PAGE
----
The Fountain of Lamneth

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"The Fountain of Lamneth"
Song by Rush from the album Caress of Steel
Genre Hard rock, Progressive rock
Length 19:58
Label Mercury Records
Writer Lee and Lifeson
Lyrics by Peart
Producer Rush & Terry Brown
Caress of Steel track listing
"The Necromancer"
(4)
"The Fountain of Lamneth"
(5)

The Fountain of Lamneth is the fifth and final track from Rush's third album, Caress of Steel. The music was written by Geddy Lee and Alex Lifeson and the lyrics were written by Neil Peart. It chronicles a man's journey to find the Fountain of Lamneth. It consists of six parts:

    • "I. In the Valley" – 4:18
    • "II. Didacts and Narpets" – 1:00
    • "III. No One at the Bridge" – 4:19
    • "IV. Panacea" (music: Lee) – 3:14
    • "V. Bacchus Plateau" (Music: Lee) – 3:16
    • "VI. The Fountain" – 3:49

Song information[edit]

"The Fountain of Lamneth" is the first of three sidelong epics Rush would write. It is broken into six smaller parts; however, unlike later extended songs such as "La Villa Strangiato", "Xanadu" and "Cygnus X-1 Book II: Hemispheres," the individual parts do not segue seamlessly, but rather each segment fades out as the next fades in.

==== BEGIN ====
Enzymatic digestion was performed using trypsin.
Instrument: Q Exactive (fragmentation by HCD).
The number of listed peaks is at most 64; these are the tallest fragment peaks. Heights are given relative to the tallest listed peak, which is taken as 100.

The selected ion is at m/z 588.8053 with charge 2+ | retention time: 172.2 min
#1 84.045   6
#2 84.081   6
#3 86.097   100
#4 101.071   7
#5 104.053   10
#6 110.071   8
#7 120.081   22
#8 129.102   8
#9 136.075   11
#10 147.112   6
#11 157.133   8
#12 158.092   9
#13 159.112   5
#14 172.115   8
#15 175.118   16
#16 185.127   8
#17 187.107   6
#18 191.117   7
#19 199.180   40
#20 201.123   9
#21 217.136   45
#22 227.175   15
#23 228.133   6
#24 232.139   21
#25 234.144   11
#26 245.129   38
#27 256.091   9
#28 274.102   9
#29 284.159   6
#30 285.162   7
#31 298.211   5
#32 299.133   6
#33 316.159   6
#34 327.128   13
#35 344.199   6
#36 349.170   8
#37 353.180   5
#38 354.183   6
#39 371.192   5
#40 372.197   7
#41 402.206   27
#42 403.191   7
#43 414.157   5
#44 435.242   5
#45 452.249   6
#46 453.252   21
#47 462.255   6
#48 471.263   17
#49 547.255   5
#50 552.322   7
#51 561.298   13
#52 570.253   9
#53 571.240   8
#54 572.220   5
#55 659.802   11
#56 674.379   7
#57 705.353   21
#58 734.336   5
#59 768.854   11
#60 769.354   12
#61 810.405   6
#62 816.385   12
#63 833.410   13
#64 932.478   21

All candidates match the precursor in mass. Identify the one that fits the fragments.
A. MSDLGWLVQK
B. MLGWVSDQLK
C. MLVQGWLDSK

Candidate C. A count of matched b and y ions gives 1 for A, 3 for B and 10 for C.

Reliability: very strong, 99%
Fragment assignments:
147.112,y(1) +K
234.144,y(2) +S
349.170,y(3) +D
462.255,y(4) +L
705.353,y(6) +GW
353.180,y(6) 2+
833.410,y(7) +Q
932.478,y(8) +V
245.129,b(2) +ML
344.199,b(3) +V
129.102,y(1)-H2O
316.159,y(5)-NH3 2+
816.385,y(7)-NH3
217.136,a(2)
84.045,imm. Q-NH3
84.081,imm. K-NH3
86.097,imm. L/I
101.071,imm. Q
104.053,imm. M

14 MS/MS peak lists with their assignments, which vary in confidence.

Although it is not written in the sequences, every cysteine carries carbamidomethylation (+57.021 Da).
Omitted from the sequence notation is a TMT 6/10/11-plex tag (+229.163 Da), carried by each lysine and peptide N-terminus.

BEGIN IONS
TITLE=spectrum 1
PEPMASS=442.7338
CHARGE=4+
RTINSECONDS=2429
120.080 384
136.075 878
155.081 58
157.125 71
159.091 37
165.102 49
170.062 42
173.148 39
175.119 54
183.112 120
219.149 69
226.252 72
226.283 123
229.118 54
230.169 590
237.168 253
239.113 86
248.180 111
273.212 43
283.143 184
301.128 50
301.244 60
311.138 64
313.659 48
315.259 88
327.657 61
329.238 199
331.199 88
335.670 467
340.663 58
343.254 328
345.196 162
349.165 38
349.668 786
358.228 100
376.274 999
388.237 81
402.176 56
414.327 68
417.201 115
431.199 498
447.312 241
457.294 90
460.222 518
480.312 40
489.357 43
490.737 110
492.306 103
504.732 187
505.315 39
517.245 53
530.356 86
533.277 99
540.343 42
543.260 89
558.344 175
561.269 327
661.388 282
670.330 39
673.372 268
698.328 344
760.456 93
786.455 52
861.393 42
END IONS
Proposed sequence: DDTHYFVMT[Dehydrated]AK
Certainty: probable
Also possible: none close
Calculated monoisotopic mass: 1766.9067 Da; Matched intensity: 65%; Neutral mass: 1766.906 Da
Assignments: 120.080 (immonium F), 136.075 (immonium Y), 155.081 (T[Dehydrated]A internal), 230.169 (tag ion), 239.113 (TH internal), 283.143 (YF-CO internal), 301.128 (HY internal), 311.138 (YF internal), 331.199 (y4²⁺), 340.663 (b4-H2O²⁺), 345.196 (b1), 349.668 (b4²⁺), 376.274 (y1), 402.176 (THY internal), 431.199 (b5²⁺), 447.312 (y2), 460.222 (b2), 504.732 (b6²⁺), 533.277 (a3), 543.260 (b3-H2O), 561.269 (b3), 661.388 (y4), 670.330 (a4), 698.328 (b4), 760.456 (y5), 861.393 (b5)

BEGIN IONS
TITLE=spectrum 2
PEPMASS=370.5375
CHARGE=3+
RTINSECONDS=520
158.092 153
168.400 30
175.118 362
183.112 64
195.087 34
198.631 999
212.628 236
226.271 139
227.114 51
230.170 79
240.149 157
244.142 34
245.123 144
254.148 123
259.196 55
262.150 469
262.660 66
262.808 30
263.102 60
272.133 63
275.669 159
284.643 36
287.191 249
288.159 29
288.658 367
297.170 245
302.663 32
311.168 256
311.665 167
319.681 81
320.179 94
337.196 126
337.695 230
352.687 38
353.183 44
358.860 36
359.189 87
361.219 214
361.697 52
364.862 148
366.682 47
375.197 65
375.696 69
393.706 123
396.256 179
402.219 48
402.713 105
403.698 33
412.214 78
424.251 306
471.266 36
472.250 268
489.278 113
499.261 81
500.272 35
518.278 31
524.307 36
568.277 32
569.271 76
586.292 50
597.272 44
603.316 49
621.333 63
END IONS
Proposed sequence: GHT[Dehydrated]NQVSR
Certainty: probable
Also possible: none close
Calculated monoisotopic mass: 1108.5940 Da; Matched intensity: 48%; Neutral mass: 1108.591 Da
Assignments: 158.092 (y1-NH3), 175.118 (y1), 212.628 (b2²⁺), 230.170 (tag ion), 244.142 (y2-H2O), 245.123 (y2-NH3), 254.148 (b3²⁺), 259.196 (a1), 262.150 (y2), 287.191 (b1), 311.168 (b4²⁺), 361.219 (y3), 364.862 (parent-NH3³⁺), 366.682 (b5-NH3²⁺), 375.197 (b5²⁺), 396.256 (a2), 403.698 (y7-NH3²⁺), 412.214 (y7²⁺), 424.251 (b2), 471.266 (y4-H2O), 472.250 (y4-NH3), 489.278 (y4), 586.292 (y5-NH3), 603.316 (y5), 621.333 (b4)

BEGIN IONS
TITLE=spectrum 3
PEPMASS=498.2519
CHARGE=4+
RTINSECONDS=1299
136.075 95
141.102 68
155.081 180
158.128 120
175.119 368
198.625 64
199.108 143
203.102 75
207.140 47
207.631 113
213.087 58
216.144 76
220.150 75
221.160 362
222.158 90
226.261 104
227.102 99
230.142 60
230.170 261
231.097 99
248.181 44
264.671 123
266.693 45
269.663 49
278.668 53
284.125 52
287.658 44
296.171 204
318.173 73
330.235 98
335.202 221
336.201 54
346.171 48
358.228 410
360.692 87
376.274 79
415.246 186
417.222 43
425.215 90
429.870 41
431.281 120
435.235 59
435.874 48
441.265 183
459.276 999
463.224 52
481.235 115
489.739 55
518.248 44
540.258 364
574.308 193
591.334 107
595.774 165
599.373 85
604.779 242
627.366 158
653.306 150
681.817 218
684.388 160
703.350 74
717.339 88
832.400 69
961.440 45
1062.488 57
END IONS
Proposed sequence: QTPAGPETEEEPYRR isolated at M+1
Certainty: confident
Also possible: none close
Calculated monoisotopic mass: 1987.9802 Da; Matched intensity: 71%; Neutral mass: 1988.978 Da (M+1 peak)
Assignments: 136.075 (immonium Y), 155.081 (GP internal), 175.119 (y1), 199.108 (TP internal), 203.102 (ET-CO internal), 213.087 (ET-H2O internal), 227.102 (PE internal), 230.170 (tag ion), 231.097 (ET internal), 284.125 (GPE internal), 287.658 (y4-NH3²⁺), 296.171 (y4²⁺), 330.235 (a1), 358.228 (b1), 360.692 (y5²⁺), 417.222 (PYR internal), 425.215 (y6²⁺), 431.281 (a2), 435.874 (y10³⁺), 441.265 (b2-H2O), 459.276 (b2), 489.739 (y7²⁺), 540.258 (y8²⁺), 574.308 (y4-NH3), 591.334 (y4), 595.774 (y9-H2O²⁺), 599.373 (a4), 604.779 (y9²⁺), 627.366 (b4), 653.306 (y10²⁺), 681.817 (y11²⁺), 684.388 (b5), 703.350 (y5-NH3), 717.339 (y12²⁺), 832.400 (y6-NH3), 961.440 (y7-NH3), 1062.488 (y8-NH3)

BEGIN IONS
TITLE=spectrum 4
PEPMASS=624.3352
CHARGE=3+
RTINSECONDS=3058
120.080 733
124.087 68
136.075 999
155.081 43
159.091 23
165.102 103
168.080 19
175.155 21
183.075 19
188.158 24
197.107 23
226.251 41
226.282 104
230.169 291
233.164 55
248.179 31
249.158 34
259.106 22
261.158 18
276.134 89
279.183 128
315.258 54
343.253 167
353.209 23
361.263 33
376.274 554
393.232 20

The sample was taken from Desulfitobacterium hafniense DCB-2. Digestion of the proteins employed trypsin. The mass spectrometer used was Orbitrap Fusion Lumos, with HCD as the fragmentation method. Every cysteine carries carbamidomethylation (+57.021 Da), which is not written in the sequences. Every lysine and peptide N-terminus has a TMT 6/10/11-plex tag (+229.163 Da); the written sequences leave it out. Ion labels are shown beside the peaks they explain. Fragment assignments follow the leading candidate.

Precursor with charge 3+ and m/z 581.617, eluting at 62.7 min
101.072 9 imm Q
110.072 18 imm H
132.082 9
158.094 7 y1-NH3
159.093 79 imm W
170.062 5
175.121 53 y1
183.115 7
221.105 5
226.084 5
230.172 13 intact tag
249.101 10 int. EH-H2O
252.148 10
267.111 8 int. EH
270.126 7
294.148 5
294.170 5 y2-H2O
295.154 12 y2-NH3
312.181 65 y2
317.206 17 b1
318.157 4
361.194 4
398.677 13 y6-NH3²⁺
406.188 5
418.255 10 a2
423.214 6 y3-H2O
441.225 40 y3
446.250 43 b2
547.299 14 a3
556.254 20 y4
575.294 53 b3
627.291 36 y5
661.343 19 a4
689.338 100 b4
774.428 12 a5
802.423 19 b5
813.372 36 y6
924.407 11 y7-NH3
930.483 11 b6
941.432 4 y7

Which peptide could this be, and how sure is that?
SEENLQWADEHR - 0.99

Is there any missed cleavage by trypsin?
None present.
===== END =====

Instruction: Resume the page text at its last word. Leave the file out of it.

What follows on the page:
The meaning of the song is often viewed to be the entire life a man, from birth to death. Section one "In The Valley" refers to birth and growing up. "Didacts and Narpets" refers to the rebellious teenage years, as the opposing lyrics go back and forth. "No One at the Bridge" is referring the first years of being alone with no one to rely on when times become difficult. "Panacea" refers to finding something in life that brings happiness or joy, such as falling in love. "Bacchus Plateau" is referring to the life of retirement and growing old. The final section, "The Fountain," refers to the end of one's life, the last swell in the music being the man's final breath. The fountain itself is said to be the constant idea of looking for something more in life. For example, in the beginning it is looking forward to growing older, while at the end the man seeks to be young again.

Regarding the section "Didacts and Narpets" (which consists mostly of a drum solo), Neil Peart, in the October 1991 news release from the Rush Backstage Club, said: "Okay, I may have answered this before, but if not, the shouted words in that song represent an argument between Our Hero and the Didacts and Narpets - teachers and parents. I honestly can't remember what the actual words were, but they took up opposite positions like: "Work! Live! Earn! Give!" and like that." A didact is a teacher, and "narpet" is an anagram of "parent".

See also[edit]